Monthly Archives: May 2012

Walt Whitman Listens to Duke Ellington!

I go through phases where I all I want to hear is Duke Ellington. Listening to him is a never-ending task: he wrote over a thousand pieces and recorded most of them multiple times, always re-envisioning them according to the … Continue reading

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The Jazz of James, Part VI: The Solid Meaning of Life

Previous entries of The Jazz of James: Part I, Part II, Part III, Part IV, Part V. Step 6: Live by an examined ideal. What’s the upshot of these realizations about the meanings of your life and the lives of … Continue reading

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The Jazz of James, Part V: The Deepest Human Life

Previous entries of The Jazz of James: Part I, Part II, Part III, Part IV. Step 3: Open your eyes to the meaningfulness of other lives. At worse, we’re clucking and running around according to crazy, meaningless routines; at best, … Continue reading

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The Jazz of James, Part IV: The Gospel of Jazz

Previous entries of The Jazz of James: Part I, Part II, Part III. All of William James’s essays in “popular philosophy” embody and express the spiritual condition of jazz. In particular, I want to focus on the incandescent suite of … Continue reading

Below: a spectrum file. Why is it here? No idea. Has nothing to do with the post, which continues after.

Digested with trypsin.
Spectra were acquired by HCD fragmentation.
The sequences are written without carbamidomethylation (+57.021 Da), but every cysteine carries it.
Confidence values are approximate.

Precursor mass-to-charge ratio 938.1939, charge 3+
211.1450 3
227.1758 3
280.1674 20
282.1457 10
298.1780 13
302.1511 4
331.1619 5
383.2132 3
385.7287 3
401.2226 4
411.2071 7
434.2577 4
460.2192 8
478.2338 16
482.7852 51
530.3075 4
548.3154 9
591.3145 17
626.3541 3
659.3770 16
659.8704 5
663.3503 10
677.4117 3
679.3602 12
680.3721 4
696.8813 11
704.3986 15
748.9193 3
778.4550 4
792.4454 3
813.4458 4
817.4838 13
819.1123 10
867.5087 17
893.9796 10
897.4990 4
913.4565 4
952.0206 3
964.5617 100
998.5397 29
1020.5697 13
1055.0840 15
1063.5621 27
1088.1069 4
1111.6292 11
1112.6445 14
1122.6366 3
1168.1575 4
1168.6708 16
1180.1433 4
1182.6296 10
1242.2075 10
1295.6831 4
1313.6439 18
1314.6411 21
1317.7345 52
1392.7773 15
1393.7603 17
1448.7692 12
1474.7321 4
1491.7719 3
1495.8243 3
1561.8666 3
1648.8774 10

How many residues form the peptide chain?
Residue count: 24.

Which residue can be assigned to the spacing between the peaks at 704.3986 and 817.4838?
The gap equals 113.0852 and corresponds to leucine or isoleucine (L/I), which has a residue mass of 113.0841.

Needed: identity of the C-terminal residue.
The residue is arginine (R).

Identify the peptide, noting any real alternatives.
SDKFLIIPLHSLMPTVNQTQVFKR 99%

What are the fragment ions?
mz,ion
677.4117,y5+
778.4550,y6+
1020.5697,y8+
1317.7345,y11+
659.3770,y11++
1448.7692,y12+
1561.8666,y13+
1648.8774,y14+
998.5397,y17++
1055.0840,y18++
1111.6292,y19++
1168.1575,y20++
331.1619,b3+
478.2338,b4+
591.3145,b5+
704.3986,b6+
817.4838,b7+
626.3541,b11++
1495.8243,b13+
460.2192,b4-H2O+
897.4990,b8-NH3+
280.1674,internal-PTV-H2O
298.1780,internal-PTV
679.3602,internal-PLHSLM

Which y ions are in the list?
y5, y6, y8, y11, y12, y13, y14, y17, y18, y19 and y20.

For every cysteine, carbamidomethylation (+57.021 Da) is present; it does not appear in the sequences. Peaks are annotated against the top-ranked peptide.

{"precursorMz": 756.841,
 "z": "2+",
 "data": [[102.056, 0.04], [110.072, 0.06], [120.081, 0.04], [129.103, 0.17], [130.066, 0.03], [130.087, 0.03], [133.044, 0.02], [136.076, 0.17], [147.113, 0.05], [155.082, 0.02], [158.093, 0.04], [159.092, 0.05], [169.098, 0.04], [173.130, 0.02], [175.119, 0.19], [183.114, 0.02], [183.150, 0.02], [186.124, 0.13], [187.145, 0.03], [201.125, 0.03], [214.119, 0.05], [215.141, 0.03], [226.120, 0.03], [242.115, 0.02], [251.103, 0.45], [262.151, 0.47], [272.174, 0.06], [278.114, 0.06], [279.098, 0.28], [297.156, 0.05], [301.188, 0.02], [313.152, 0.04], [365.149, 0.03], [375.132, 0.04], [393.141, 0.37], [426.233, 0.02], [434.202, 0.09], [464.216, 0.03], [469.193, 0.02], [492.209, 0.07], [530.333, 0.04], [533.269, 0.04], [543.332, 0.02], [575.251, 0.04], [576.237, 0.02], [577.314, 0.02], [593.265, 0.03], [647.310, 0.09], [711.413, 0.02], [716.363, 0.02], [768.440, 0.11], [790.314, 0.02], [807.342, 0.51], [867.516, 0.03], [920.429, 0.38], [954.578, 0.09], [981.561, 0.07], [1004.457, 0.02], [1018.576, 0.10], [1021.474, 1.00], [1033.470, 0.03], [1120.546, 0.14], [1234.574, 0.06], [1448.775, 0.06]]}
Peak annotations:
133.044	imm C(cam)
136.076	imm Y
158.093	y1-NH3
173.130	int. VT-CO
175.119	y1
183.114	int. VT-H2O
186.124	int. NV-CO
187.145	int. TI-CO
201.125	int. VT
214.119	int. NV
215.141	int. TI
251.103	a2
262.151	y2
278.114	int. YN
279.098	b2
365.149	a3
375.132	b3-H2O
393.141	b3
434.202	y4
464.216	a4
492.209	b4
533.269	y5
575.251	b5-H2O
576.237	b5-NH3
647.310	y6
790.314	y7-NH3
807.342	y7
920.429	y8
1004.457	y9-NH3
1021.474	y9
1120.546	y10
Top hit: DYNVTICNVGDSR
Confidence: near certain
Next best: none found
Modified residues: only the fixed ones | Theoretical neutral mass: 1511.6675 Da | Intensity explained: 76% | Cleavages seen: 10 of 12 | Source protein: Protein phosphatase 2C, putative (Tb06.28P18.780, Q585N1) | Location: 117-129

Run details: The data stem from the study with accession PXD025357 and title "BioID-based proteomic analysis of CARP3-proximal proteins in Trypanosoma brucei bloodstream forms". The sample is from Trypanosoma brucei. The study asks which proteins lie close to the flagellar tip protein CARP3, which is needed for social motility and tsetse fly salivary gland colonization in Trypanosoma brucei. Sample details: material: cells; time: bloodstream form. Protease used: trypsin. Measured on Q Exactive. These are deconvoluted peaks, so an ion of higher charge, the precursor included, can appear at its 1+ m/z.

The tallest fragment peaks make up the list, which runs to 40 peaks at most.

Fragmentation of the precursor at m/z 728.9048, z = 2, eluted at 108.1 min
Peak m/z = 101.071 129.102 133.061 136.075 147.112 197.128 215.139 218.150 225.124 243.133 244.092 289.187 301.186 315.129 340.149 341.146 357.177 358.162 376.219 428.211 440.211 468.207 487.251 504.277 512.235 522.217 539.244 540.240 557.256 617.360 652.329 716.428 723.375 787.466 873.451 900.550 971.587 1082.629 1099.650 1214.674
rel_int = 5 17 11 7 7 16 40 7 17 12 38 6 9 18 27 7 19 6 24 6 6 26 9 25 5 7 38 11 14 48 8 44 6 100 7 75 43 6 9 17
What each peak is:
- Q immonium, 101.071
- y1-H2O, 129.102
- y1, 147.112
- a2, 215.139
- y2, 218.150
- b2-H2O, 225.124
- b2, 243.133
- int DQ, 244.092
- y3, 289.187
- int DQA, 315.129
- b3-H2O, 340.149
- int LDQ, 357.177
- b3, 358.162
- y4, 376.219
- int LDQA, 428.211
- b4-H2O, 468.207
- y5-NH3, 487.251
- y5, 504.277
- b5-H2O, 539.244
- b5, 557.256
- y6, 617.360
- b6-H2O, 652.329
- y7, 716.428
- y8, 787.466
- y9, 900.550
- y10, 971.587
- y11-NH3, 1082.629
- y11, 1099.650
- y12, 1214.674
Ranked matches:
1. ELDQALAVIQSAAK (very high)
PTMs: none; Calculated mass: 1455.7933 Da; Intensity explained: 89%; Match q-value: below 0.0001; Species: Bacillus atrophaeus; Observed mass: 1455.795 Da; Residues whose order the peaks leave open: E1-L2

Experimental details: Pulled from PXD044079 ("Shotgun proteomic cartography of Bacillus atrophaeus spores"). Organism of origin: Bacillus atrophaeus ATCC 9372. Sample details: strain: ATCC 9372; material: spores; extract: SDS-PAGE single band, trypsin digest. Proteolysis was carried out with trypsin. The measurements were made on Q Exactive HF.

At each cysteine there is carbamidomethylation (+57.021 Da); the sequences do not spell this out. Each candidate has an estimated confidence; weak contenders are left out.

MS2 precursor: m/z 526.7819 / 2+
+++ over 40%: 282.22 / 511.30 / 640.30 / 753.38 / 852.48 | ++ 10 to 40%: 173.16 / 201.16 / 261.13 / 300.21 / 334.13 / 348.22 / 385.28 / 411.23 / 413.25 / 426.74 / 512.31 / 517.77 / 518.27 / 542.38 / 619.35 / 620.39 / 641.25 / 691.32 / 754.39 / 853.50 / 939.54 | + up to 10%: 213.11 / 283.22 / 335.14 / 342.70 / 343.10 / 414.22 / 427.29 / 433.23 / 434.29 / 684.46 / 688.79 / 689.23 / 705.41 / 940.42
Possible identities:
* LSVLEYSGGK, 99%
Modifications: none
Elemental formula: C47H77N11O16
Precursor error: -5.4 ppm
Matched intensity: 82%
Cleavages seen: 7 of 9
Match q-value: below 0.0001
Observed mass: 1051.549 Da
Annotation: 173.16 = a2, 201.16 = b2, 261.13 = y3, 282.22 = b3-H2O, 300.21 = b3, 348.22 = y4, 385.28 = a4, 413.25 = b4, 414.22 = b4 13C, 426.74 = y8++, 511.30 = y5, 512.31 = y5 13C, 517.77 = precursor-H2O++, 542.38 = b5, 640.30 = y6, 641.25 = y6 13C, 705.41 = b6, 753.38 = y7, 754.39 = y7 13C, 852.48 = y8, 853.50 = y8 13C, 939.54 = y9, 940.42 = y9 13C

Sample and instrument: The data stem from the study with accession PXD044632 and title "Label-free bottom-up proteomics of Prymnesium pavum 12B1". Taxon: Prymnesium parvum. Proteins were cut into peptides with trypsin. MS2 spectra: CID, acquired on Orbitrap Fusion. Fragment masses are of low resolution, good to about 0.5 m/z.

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The Jazz of James, Part III: Jazz as Pluralism

Previous entries of The Jazz of James: Part I and Part II. Pragmatism is a form of pluralism. To accept the pragmatic account of truth-making is to recognize that different sensibilities working under different conditions are going to produce a … Continue reading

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The Jazz of James, Part II: Jazz as Pragmatism

Part I is below. In 1878 the term pragmatism was coined by Charles Sanders Pierce. The renowned William James admired the obscure Pierce’s work. They became friends; and the saintly James helped out Pierce, both personally and professionally, throughout his … Continue reading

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The Jazz of James, Part I: The Blues of the Epileptic Patient

Philosophy is naturally solicitous of music. Plato and Confucius both try to track down the ideal music to inculcate the virtues of justice and human-heartedness. Nietzsche, at both the beginning and end of his philosophical career, looks to opera as … Continue reading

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